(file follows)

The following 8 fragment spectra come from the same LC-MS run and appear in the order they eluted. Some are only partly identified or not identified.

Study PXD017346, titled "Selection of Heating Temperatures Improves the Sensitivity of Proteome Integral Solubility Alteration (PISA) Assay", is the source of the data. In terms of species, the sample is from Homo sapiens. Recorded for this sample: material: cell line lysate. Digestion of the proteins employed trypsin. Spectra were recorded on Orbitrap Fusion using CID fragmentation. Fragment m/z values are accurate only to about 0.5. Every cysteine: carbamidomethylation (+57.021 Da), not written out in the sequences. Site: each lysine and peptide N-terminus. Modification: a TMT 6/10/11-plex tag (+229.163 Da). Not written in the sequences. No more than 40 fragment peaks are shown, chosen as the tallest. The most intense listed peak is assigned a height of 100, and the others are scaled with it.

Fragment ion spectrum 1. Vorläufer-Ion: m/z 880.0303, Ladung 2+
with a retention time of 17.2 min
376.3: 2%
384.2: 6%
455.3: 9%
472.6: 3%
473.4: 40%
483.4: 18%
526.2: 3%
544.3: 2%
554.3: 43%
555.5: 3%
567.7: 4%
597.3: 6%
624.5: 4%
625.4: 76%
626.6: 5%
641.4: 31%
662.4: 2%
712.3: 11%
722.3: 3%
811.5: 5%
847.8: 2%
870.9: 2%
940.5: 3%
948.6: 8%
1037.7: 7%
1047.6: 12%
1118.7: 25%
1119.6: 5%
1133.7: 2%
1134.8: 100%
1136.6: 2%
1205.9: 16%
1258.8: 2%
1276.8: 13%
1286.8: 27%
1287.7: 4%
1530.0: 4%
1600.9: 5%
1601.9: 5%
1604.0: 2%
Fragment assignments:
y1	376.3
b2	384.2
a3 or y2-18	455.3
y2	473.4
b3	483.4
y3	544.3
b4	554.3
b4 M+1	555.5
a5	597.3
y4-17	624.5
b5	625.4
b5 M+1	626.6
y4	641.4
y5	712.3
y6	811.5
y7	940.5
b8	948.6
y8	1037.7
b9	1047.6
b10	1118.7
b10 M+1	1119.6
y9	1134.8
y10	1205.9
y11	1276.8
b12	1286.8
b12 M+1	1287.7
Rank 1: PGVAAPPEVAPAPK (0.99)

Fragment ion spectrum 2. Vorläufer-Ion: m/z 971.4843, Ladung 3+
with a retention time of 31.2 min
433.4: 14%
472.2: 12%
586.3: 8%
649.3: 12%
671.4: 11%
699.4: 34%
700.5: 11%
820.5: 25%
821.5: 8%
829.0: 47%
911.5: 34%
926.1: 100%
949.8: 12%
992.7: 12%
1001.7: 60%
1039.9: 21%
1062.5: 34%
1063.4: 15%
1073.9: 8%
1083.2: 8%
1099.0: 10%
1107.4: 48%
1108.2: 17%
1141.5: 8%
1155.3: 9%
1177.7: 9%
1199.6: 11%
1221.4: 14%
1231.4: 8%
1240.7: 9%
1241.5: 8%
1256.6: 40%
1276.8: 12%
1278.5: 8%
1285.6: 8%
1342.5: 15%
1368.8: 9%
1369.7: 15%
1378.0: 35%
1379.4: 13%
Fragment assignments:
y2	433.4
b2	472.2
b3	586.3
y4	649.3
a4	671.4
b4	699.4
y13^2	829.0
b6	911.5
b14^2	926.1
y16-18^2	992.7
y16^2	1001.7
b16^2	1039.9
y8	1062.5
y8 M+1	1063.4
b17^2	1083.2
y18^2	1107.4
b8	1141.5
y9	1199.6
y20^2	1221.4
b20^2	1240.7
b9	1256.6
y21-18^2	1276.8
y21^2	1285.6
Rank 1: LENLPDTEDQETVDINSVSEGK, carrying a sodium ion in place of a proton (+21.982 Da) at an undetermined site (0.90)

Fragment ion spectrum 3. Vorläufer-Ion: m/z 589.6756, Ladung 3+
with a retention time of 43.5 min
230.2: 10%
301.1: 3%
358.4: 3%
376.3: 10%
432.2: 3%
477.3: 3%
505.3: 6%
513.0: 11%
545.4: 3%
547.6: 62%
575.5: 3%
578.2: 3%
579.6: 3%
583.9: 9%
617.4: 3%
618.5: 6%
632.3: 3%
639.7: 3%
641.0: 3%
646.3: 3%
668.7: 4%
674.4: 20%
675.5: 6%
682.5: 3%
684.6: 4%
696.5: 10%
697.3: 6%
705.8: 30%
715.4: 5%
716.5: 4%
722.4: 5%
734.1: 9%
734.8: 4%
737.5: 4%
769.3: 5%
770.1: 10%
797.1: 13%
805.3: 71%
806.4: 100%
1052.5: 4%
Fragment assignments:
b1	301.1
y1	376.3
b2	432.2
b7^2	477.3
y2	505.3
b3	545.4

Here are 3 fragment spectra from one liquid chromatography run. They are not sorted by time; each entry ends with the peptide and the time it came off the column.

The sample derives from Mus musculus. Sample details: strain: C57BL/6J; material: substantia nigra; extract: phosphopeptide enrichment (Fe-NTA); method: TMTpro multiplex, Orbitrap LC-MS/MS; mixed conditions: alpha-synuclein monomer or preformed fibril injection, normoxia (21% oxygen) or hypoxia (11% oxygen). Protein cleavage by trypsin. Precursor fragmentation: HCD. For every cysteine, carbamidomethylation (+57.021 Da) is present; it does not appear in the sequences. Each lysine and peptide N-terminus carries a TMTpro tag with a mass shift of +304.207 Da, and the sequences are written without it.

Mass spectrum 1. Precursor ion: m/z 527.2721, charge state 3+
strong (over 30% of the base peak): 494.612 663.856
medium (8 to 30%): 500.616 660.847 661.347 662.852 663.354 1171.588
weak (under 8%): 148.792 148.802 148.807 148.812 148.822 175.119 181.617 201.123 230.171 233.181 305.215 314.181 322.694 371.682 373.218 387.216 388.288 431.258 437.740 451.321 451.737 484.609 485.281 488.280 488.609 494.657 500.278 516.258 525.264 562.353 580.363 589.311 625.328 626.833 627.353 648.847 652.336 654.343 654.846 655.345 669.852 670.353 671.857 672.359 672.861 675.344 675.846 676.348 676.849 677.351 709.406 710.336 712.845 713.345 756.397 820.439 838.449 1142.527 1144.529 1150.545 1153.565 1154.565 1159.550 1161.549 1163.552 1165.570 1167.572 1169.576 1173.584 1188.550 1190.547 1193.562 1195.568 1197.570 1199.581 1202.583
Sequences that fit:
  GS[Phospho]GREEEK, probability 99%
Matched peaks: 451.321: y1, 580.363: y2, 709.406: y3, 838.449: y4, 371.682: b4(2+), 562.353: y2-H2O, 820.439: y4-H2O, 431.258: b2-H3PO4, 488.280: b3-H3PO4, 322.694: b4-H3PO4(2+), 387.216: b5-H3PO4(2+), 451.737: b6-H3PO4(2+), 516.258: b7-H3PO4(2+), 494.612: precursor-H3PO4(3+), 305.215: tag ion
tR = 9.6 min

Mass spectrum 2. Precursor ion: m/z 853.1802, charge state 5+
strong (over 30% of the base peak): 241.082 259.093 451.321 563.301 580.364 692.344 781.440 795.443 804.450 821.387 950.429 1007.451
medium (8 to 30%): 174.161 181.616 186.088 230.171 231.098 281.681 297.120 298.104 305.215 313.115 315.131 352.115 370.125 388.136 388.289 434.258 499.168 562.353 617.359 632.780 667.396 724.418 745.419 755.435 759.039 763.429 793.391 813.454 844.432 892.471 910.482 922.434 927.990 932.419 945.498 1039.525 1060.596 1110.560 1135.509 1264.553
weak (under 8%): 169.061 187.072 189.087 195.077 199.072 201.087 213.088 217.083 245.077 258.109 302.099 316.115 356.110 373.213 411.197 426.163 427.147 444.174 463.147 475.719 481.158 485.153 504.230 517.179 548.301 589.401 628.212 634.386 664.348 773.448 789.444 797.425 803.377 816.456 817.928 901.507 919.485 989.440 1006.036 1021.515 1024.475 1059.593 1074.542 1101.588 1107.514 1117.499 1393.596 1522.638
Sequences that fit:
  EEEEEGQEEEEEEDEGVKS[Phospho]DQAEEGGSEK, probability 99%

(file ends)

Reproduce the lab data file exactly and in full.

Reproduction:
The following 8 fragment spectra come from the same LC-MS run and appear in the order they eluted. Some are only partly identified or not identified.

Study PXD017346, titled "Selection of Heating Temperatures Improves the Sensitivity of Proteome Integral Solubility Alteration (PISA) Assay", is the source of the data. In terms of species, the sample is from Homo sapiens. Recorded for this sample: material: cell line lysate. Digestion of the proteins employed trypsin. Spectra were recorded on Orbitrap Fusion using CID fragmentation. Fragment m/z values are accurate only to about 0.5. Every cysteine: carbamidomethylation (+57.021 Da), not written out in the sequences. Site: each lysine and peptide N-terminus. Modification: a TMT 6/10/11-plex tag (+229.163 Da). Not written in the sequences. No more than 40 fragment peaks are shown, chosen as the tallest. The most intense listed peak is assigned a height of 100, and the others are scaled with it.

Fragment ion spectrum 1. Vorläufer-Ion: m/z 880.0303, Ladung 2+
with a retention time of 17.2 min
376.3: 2%
384.2: 6%
455.3: 9%
472.6: 3%
473.4: 40%
483.4: 18%
526.2: 3%
544.3: 2%
554.3: 43%
555.5: 3%
567.7: 4%
597.3: 6%
624.5: 4%
625.4: 76%
626.6: 5%
641.4: 31%
662.4: 2%
712.3: 11%
722.3: 3%
811.5: 5%
847.8: 2%
870.9: 2%
940.5: 3%
948.6: 8%
1037.7: 7%
1047.6: 12%
1118.7: 25%
1119.6: 5%
1133.7: 2%
1134.8: 100%
1136.6: 2%
1205.9: 16%
1258.8: 2%
1276.8: 13%
1286.8: 27%
1287.7: 4%
1530.0: 4%
1600.9: 5%
1601.9: 5%
1604.0: 2%
Fragment assignments:
y1	376.3
b2	384.2
a3 or y2-18	455.3
y2	473.4
b3	483.4
y3	544.3
b4	554.3
b4 M+1	555.5
a5	597.3
y4-17	624.5
b5	625.4
b5 M+1	626.6
y4	641.4
y5	712.3
y6	811.5
y7	940.5
b8	948.6
y8	1037.7
b9	1047.6
b10	1118.7
b10 M+1	1119.6
y9	1134.8
y10	1205.9
y11	1276.8
b12	1286.8
b12 M+1	1287.7
Rank 1: PGVAAPPEVAPAPK (0.99)

Fragment ion spectrum 2. Vorläufer-Ion: m/z 971.4843, Ladung 3+
with a retention time of 31.2 min
433.4: 14%
472.2: 12%
586.3: 8%
649.3: 12%
671.4: 11%
699.4: 34%
700.5: 11%
820.5: 25%
821.5: 8%
829.0: 47%
911.5: 34%
926.1: 100%
949.8: 12%
992.7: 12%
1001.7: 60%
1039.9: 21%
1062.5: 34%
1063.4: 15%
1073.9: 8%
1083.2: 8%
1099.0: 10%
1107.4: 48%
1108.2: 17%
1141.5: 8%
1155.3: 9%
1177.7: 9%
1199.6: 11%
1221.4: 14%
1231.4: 8%
1240.7: 9%
1241.5: 8%
1256.6: 40%
1276.8: 12%
1278.5: 8%
1285.6: 8%
1342.5: 15%
1368.8: 9%
1369.7: 15%
1378.0: 35%
1379.4: 13%
Fragment assignments:
y2	433.4
b2	472.2
b3	586.3
y4	649.3
a4	671.4
b4	699.4
y13^2	829.0
b6	911.5
b14^2	926.1
y16-18^2	992.7
y16^2	1001.7
b16^2	1039.9
y8	1062.5
y8 M+1	1063.4
b17^2	1083.2
y18^2	1107.4
b8	1141.5
y9	1199.6
y20^2	1221.4
b20^2	1240.7
b9	1256.6
y21-18^2	1276.8
y21^2	1285.6
Rank 1: LENLPDTEDQETVDINSVSEGK, carrying a sodium ion in place of a proton (+21.982 Da) at an undetermined site (0.90)

Fragment ion spectrum 3. Vorläufer-Ion: m/z 589.6756, Ladung 3+
with a retention time of 43.5 min
230.2: 10%
301.1: 3%
358.4: 3%
376.3: 10%
432.2: 3%
477.3: 3%
505.3: 6%
513.0: 11%
545.4: 3%
547.6: 62%
575.5: 3%
578.2: 3%
579.6: 3%
583.9: 9%
617.4: 3%
618.5: 6%
632.3: 3%
639.7: 3%
641.0: 3%
646.3: 3%
668.7: 4%
674.4: 20%
675.5: 6%
682.5: 3%
684.6: 4%
696.5: 10%
697.3: 6%
705.8: 30%
715.4: 5%
716.5: 4%
722.4: 5%
734.1: 9%
734.8: 4%
737.5: 4%
769.3: 5%
770.1: 10%
797.1: 13%
805.3: 71%
806.4: 100%
1052.5: 4%
Fragment assignments:
b1	301.1
y1	376.3
b2	432.2
b7^2	477.3
y2	505.3
b3	545.4

Here are 3 fragment spectra from one liquid chromatography run. They are not sorted by time; each entry ends with the peptide and the time it came off the column.

The sample derives from Mus musculus. Sample details: strain: C57BL/6J; material: substantia nigra; extract: phosphopeptide enrichment (Fe-NTA); method: TMTpro multiplex, Orbitrap LC-MS/MS; mixed conditions: alpha-synuclein monomer or preformed fibril injection, normoxia (21% oxygen) or hypoxia (11% oxygen). Protein cleavage by trypsin. Precursor fragmentation: HCD. For every cysteine, carbamidomethylation (+57.021 Da) is present; it does not appear in the sequences. Each lysine and peptide N-terminus carries a TMTpro tag with a mass shift of +304.207 Da, and the sequences are written without it.

Mass spectrum 1. Precursor ion: m/z 527.2721, charge state 3+
strong (over 30% of the base peak): 494.612 663.856
medium (8 to 30%): 500.616 660.847 661.347 662.852 663.354 1171.588
weak (under 8%): 148.792 148.802 148.807 148.812 148.822 175.119 181.617 201.123 230.171 233.181 305.215 314.181 322.694 371.682 373.218 387.216 388.288 431.258 437.740 451.321 451.737 484.609 485.281 488.280 488.609 494.657 500.278 516.258 525.264 562.353 580.363 589.311 625.328 626.833 627.353 648.847 652.336 654.343 654.846 655.345 669.852 670.353 671.857 672.359 672.861 675.344 675.846 676.348 676.849 677.351 709.406 710.336 712.845 713.345 756.397 820.439 838.449 1142.527 1144.529 1150.545 1153.565 1154.565 1159.550 1161.549 1163.552 1165.570 1167.572 1169.576 1173.584 1188.550 1190.547 1193.562 1195.568 1197.570 1199.581 1202.583
Sequences that fit:
  GS[Phospho]GREEEK, probability 99%
Matched peaks: 451.321: y1, 580.363: y2, 709.406: y3, 838.449: y4, 371.682: b4(2+), 562.353: y2-H2O, 820.439: y4-H2O, 431.258: b2-H3PO4, 488.280: b3-H3PO4, 322.694: b4-H3PO4(2+), 387.216: b5-H3PO4(2+), 451.737: b6-H3PO4(2+), 516.258: b7-H3PO4(2+), 494.612: precursor-H3PO4(3+), 305.215: tag ion
tR = 9.6 min

Mass spectrum 2. Precursor ion: m/z 853.1802, charge state 5+
strong (over 30% of the base peak): 241.082 259.093 451.321 563.301 580.364 692.344 781.440 795.443 804.450 821.387 950.429 1007.451
medium (8 to 30%): 174.161 181.616 186.088 230.171 231.098 281.681 297.120 298.104 305.215 313.115 315.131 352.115 370.125 388.136 388.289 434.258 499.168 562.353 617.359 632.780 667.396 724.418 745.419 755.435 759.039 763.429 793.391 813.454 844.432 892.471 910.482 922.434 927.990 932.419 945.498 1039.525 1060.596 1110.560 1135.509 1264.553
weak (under 8%): 169.061 187.072 189.087 195.077 199.072 201.087 213.088 217.083 245.077 258.109 302.099 316.115 356.110 373.213 411.197 426.163 427.147 444.174 463.147 475.719 481.158 485.153 504.230 517.179 548.301 589.401 628.212 634.386 664.348 773.448 789.444 797.425 803.377 816.456 817.928 901.507 919.485 989.440 1006.036 1021.515 1024.475 1059.593 1074.542 1101.588 1107.514 1117.499 1393.596 1522.638
Sequences that fit:
  EEEEEGQEEEEEEDEGVKS[Phospho]DQAEEGGSEK, probability 99%